Gilbert Herdt

American anthropologist (born 1949)

Gilbert Herdt (born February 24, 1949) is an American cultural anthropologist who specializes in sexuality and gender identity-based cultures. His studies of the "Sambia" people — a pseudonym he created — of Papua New Guinea analyzes how culture and society create sexual meanings and practices.

Quotes edit

  • Both social and biosocial factors are necessary to interpret crosscultural studies, with the general proviso that one's research interest determines which elements, in what combinations, are significant for the provision of understanding.
    • "Bisexuality and the Causes of Homosexuality: The Case of the Sambia"
  • Social and cultural factors very broadly channel and limit sexual variation in human populations. Sexual laws, codes, and roles do restrict the range and intensity of sexual practices, as far as we can judge from the cross-cultural literature (Herdt and Stoller 1990). Kinsey lent his support to this view; Ford and Beach (1950) documented it in surveys; and Margaret Mead (1961) did so in her ethnographic studies. But biosocial, genetic, and hormonal predispositions also broadly limit and channel. Each culture's theory of the combination of these social and biological constraints we could call its theory of human sexual nature. Yet none of these broad principles, nor the local theory of human sexual nature, entirely explains or predicts a particular person's sexual desires or behaviors. A sexual behavior, that is, does not necessarily indicate an erotic orientation, preference, or desire. The homosexual is not the same as the homoerotic; whether in our society or one very exotic, I will claim, we can distinguish the homosexual from the homoerotic, as Oscar Wilde's case first hinted.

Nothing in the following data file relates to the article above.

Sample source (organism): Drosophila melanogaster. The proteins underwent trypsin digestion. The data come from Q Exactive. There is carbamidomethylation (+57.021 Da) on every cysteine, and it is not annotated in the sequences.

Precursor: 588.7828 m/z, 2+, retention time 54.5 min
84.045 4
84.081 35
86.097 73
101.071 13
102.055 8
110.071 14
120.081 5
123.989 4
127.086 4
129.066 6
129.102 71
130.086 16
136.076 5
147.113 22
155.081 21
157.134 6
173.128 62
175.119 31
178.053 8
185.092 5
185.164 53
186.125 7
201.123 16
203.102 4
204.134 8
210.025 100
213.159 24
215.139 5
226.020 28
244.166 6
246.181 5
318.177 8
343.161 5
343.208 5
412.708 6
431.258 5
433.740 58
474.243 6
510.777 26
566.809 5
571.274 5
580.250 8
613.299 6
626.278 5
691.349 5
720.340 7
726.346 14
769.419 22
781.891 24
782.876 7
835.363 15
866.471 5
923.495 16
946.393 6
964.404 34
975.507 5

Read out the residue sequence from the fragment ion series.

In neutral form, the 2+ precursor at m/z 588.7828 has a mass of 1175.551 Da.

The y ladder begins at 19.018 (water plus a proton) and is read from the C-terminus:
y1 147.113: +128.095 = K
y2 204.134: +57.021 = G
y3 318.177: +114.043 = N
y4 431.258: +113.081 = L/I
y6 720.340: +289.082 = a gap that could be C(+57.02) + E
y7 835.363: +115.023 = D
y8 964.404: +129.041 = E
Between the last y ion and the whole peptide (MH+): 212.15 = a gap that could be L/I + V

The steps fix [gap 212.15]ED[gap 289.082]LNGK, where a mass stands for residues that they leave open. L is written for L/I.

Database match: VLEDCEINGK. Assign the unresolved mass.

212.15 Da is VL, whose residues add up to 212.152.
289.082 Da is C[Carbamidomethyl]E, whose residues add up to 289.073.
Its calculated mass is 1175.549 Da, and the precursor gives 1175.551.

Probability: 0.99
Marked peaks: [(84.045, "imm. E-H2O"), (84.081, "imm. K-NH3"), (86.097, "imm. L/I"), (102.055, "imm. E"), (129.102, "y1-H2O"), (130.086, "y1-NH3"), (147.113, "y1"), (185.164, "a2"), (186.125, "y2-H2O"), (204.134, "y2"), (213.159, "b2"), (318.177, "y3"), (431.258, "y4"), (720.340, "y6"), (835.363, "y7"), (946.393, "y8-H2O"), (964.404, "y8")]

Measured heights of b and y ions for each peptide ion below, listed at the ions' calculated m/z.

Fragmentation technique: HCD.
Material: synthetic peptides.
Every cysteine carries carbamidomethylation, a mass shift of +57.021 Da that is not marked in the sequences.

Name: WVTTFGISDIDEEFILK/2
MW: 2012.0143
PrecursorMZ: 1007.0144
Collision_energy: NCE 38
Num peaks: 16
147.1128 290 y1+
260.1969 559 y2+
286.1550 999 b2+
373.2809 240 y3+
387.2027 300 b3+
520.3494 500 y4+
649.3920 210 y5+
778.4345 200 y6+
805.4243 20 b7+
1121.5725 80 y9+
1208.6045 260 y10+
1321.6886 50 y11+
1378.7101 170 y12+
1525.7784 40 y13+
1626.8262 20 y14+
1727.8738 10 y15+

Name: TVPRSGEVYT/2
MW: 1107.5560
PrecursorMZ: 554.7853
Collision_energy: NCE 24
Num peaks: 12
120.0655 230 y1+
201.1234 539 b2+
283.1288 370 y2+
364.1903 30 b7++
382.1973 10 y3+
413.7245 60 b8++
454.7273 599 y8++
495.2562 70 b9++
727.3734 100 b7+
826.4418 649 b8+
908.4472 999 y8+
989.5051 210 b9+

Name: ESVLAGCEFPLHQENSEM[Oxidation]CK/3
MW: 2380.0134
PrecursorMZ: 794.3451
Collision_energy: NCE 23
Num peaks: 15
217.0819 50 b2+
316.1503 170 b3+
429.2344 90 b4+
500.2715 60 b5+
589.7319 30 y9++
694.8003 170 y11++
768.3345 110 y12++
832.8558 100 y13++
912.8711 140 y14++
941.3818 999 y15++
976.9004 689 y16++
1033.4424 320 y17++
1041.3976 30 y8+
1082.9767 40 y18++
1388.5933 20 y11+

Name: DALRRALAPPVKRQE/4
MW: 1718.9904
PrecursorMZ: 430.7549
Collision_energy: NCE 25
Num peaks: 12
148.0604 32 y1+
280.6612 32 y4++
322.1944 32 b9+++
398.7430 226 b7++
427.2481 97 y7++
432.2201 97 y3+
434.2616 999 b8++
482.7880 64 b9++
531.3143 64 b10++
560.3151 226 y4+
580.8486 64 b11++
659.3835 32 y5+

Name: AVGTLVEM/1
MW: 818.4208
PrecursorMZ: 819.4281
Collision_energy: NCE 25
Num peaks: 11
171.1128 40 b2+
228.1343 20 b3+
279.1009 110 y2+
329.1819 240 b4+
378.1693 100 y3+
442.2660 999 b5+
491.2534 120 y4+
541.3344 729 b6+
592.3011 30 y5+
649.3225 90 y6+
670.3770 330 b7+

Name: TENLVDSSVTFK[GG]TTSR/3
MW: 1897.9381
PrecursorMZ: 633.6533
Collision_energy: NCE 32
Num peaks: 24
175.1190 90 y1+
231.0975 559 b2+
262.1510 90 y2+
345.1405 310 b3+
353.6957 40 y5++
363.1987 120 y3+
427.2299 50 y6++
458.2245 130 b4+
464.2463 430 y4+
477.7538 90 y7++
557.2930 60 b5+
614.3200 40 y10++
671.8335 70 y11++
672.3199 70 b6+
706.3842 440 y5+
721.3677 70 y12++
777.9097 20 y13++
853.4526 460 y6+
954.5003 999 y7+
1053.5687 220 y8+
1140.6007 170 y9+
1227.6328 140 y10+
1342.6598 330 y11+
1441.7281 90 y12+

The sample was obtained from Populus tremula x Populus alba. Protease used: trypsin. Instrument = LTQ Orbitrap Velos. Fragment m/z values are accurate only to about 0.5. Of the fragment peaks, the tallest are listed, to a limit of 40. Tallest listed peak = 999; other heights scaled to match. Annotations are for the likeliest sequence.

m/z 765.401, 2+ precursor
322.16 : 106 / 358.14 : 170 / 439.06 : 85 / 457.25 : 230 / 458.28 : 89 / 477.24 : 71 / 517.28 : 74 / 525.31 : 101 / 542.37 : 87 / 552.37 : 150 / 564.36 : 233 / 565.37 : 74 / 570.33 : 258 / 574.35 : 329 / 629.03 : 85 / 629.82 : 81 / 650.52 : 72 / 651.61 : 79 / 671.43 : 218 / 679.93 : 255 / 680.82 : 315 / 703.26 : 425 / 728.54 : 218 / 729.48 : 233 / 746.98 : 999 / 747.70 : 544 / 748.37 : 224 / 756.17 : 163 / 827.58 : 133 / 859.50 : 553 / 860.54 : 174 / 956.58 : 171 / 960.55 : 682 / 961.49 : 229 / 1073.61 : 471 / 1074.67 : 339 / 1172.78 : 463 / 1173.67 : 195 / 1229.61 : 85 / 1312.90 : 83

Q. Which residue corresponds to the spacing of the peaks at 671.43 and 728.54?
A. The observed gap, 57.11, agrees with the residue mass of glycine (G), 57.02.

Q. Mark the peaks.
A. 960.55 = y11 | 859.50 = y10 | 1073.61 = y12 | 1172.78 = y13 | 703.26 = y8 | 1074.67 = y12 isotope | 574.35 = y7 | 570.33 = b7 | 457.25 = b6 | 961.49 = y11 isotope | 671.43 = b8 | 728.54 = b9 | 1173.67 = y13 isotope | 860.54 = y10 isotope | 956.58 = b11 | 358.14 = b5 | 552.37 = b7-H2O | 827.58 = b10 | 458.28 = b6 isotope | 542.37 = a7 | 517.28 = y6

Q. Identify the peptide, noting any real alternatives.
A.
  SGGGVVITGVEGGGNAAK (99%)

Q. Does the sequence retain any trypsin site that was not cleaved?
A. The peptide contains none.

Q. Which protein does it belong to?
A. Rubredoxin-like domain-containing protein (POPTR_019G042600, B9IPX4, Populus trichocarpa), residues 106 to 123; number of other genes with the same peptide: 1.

• "Bisexuality and the Causes of Homosexuality: The Case of the Sambia"
  • The difficulty with our bisexual construct is that it locates the origin and meaning of preference too much inside the lone individual and not enough in the social surround. The notion of sexual preference, with its linking conception "sex object choice," requires an individual difference psychology of choice and free will that may correspond to the reality of philosophers, but seldom does for ordinary mortals. Our sexual development is driven and regulated by extraordinary forces, intrinsic and extrinisic, which include our genes, hormones, early parental relationships, peer pressures, cultural training for categories and language, and out-and-out social sanctions and physical force. We seldom are free to choose freely, but entertain the enchantment that we can.
    • "Bisexuality and the Causes of Homosexuality: The Case of the Sambia"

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